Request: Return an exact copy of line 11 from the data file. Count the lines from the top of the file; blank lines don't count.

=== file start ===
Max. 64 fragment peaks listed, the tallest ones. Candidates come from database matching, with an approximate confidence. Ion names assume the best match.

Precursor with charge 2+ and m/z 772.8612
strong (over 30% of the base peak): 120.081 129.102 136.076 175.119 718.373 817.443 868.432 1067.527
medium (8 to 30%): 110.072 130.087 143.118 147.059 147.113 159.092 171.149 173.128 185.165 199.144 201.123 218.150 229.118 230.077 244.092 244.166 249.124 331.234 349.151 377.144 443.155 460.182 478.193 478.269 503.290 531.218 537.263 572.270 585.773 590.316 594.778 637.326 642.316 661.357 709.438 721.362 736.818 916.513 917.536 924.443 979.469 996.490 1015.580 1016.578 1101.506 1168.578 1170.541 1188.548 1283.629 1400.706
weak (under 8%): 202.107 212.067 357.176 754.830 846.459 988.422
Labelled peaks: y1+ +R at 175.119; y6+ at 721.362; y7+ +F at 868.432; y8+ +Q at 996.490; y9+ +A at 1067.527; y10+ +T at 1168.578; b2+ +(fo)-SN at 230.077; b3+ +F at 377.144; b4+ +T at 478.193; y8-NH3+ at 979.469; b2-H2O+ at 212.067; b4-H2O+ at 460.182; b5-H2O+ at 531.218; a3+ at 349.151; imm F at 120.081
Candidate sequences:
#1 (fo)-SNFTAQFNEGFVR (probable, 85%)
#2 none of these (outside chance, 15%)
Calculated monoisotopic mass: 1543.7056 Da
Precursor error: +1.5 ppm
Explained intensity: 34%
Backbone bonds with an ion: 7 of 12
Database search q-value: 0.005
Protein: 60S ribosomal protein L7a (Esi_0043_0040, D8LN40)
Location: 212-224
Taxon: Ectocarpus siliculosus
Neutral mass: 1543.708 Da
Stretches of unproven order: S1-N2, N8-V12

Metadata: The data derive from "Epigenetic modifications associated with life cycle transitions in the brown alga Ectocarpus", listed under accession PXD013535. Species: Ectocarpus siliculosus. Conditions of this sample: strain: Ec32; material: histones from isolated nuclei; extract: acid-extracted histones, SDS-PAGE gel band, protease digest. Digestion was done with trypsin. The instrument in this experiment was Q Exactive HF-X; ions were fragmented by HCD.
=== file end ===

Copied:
Precursor error: +1.5 ppm